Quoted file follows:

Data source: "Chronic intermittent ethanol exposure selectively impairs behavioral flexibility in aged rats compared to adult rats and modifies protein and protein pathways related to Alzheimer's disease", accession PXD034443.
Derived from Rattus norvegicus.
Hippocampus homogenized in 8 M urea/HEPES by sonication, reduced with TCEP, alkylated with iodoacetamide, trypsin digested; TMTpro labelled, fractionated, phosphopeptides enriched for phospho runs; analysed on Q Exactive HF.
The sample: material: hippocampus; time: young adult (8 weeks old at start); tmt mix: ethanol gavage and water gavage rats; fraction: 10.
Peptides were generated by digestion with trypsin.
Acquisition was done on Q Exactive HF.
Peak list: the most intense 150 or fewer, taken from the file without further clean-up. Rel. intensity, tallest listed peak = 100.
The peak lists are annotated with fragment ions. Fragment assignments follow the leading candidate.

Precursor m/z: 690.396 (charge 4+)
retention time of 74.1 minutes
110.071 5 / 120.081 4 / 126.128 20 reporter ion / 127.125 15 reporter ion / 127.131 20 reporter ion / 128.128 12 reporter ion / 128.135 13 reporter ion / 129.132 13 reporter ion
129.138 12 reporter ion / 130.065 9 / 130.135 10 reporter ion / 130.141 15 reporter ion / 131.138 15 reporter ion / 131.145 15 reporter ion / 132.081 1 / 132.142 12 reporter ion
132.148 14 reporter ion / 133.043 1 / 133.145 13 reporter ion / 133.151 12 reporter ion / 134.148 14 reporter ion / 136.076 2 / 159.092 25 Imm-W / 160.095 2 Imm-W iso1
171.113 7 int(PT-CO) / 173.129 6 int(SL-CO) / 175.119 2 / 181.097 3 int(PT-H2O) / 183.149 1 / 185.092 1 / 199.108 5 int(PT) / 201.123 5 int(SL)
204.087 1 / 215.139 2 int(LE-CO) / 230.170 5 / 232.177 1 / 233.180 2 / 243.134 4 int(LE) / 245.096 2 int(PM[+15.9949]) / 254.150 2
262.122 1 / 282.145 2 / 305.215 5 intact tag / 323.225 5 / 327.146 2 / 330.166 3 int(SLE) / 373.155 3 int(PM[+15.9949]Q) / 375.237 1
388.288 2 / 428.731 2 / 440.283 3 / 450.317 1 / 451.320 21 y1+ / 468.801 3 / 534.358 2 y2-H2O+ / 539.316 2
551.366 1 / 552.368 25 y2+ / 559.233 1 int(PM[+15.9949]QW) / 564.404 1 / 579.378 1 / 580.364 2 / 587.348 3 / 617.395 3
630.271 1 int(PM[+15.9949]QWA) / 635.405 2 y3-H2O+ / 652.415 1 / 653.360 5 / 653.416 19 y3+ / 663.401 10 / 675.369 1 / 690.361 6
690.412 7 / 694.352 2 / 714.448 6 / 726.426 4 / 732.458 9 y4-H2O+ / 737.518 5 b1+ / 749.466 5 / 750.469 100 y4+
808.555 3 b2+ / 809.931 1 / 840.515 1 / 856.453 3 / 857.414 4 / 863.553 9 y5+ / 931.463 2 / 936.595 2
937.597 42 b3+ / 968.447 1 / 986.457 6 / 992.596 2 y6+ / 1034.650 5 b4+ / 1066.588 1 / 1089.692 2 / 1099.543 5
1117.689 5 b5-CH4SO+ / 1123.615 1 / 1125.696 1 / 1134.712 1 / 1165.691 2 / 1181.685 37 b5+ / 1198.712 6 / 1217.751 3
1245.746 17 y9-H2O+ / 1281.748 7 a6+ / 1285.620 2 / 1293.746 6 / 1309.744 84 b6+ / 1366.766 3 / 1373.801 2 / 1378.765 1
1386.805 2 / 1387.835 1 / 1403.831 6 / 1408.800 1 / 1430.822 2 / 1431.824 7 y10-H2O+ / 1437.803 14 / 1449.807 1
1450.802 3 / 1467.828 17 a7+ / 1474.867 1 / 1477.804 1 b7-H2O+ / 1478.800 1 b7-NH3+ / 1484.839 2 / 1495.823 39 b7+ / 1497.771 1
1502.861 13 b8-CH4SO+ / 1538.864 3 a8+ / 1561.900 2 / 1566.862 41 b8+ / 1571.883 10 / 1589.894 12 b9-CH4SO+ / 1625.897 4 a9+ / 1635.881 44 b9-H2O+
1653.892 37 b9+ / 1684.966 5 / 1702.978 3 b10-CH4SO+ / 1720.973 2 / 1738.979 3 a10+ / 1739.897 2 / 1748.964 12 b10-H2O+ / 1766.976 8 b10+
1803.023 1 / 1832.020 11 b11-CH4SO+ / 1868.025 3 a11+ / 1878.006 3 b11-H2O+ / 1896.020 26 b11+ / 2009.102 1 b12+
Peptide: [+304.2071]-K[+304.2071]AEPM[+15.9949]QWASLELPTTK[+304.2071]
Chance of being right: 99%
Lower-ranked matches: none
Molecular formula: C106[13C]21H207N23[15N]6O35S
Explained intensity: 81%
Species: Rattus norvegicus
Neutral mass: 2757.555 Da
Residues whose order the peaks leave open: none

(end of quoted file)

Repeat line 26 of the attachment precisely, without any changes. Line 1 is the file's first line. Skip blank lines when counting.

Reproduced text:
1450.802 3 / 1467.828 17 a7+ / 1474.867 1 / 1477.804 1 b7-H2O+ / 1478.800 1 b7-NH3+ / 1484.839 2 / 1495.823 39 b7+ / 1497.771 1